In an interview with FRANCE 24, leading Hong Kong pro-democracy activist Nathan Law vowed to pursue his fight from his new base in the UK. While he conceded that the Hong Kong pro-democracy activists facing off against Beijing was a "David versus Goliath" scenario, he held out hope that his side would prevail with help from other countries.
French astronaut Thomas Pesquet will be the first European to fly on board the new SpaceX Dragon 2, which is due to blast off from Cape Canaveral for the International Space Station in the spring of 2021. Pesquet already spent six months on board the ISS from November 2016 to June 2017. He spoke to FRANCE 24 about training for his return to space, why his new mission is called "Alpha" and why he thinks a manned mission to Mars will happen within his lifetime.
The multi Grammy award-winning musician catches up with us in an existential mood, reflecting on the nature of time as he releases his latest album, "The Speed of Now". We talk about the artistic paralysis he felt at the beginning of the Covid-19 crisis, and how living in the moment is a cure for all sorts of ills. Urban tells us about starting out in Nashville as a country singer with an Aussie accent, and how different musical styles have always made their way into his sound.
TV critic Dheepthika Laurent and Clovis Casali look at new releases ahead of the European summer. They discuss the harrowing asylum seeker detention drama "Stateless", co-produced by Cate Blanchett, plus "P-Valley", a drama about strippers in the heart of the African American community in the US. They also chat about shows from NBC’s new streaming platform "Peacock", including a modern adaptation of "Brave New World". Finally, they look at Netflix's breezy new dating reality shows!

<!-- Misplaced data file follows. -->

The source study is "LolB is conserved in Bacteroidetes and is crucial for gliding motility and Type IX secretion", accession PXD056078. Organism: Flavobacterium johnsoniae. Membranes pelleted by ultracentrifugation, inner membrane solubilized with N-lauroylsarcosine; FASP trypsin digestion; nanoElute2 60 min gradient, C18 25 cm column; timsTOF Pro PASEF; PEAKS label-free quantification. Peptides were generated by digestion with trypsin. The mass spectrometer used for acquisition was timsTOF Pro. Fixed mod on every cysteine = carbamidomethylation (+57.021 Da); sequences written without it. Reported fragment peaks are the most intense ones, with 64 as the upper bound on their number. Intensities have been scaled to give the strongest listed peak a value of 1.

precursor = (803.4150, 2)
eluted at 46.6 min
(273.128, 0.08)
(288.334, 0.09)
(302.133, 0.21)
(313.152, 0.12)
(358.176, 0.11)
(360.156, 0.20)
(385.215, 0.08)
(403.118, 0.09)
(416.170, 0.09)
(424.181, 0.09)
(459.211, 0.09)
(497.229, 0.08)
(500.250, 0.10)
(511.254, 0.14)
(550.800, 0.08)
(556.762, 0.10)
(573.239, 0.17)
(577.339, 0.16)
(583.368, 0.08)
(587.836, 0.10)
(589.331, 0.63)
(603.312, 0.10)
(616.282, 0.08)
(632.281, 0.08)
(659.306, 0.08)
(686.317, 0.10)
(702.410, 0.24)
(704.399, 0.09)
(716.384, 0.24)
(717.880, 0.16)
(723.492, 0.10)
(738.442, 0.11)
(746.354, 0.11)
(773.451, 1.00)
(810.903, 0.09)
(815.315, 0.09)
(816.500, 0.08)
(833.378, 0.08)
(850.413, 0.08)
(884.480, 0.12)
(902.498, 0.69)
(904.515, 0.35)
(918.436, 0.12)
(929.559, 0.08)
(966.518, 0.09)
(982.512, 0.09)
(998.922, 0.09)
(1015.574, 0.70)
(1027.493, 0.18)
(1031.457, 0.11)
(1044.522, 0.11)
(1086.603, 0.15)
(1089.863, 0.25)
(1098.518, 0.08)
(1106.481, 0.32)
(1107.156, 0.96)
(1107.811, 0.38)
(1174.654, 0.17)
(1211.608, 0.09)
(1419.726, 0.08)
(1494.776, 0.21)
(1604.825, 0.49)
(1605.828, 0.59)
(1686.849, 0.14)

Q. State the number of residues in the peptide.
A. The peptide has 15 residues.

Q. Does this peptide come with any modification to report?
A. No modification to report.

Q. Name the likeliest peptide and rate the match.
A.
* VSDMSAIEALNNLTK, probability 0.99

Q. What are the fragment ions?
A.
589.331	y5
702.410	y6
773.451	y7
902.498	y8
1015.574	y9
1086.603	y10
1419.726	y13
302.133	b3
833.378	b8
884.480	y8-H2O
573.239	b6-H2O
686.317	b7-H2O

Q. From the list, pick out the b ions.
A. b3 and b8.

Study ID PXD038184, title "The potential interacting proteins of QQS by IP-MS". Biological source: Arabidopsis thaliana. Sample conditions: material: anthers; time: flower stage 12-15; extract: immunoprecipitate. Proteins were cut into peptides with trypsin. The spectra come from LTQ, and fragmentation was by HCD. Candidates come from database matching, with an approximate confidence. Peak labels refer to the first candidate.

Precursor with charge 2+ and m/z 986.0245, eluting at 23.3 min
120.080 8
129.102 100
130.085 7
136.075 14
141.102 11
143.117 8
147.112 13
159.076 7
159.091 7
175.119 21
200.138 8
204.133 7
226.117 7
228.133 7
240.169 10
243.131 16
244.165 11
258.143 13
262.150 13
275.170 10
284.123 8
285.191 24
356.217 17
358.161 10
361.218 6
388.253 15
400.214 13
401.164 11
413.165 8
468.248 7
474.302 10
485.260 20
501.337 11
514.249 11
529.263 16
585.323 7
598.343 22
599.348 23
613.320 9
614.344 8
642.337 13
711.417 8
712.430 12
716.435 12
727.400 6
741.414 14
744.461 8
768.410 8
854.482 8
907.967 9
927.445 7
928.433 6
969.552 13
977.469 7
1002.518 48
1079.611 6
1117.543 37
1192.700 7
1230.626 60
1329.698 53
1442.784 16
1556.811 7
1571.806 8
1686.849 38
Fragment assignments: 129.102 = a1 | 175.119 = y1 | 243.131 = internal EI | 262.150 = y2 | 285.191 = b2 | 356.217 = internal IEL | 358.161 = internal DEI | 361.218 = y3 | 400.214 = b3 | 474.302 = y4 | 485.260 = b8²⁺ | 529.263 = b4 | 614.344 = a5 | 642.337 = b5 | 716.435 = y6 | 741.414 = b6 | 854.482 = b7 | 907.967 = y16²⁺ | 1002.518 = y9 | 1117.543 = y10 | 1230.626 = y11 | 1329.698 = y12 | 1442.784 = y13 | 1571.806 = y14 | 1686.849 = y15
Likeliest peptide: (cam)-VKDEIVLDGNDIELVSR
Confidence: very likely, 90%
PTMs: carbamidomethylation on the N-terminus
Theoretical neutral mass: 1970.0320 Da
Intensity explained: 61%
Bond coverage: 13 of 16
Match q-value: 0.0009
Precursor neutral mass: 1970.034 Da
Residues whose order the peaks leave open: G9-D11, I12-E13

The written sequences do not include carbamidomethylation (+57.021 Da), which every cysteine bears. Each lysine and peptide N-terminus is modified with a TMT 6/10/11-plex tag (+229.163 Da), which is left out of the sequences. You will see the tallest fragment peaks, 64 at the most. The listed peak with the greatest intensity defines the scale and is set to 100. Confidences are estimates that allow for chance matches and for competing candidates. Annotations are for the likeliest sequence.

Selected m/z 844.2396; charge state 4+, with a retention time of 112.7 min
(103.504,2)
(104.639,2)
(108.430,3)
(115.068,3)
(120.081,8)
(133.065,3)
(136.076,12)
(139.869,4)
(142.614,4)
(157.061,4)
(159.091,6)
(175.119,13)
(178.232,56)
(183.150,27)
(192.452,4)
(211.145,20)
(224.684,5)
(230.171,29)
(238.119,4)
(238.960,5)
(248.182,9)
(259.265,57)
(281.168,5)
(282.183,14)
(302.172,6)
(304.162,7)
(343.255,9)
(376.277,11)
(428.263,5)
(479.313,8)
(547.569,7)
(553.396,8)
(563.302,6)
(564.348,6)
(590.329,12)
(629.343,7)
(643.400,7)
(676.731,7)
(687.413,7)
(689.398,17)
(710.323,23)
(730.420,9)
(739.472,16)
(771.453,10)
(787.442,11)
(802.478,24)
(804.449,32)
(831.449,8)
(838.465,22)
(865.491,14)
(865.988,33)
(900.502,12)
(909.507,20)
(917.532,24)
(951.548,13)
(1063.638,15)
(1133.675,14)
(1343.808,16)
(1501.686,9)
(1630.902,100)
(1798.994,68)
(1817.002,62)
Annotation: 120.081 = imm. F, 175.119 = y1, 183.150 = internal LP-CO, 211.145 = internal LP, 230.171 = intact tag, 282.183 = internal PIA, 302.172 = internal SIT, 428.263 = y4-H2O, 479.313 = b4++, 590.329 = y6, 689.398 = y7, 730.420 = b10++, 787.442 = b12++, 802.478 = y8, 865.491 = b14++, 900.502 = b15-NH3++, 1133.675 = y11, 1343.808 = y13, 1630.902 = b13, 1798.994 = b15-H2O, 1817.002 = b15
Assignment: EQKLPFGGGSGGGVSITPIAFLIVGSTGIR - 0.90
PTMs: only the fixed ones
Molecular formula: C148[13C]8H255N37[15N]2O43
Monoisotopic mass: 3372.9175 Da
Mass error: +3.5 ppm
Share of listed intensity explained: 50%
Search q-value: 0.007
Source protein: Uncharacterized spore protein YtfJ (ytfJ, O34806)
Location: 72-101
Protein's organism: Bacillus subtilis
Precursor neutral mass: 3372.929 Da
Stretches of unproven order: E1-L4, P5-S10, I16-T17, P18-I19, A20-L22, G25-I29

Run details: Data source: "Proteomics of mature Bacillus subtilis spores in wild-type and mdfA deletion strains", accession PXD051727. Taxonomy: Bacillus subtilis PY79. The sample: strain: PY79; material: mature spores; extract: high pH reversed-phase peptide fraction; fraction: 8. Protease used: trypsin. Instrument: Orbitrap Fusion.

As the Covid-19 pandemic continues to claim victims around the world, many countries have made face masks compulsory in a bid to stop the spread of the coronavirus. But throughout the history of medicine, the use of the mask has long been controversial. How did it come to be a symbol of civic responsibility and public health? We take a look at the history of masks through the ages.
Our reporter Pascal Mourier also teaches communication sciences at a number of fashion schools. During France's unprecedented eight weeks of lockdown, he asked his students to write and produce a fashion film from the confines of their own homes. The project: to use only the materials immediately available to tell the story of a character's interaction with an item of clothing. We take a look at some of the offerings.
THE 51 PERCENT
In many architectural schools across the world, women make up the majority of students. Yet why are so many buildings in cities and towns still being designed by men? In a special edition of 'The 51 Percent', we ask what will it take to construct a more balanced approach in the world of architecture. Our reporters visit a neighbourhood in Vienna that has become a research experiment to test ideas of equality in design. Annette Young also talks to Brigitte Métra, one of France's leading female architects.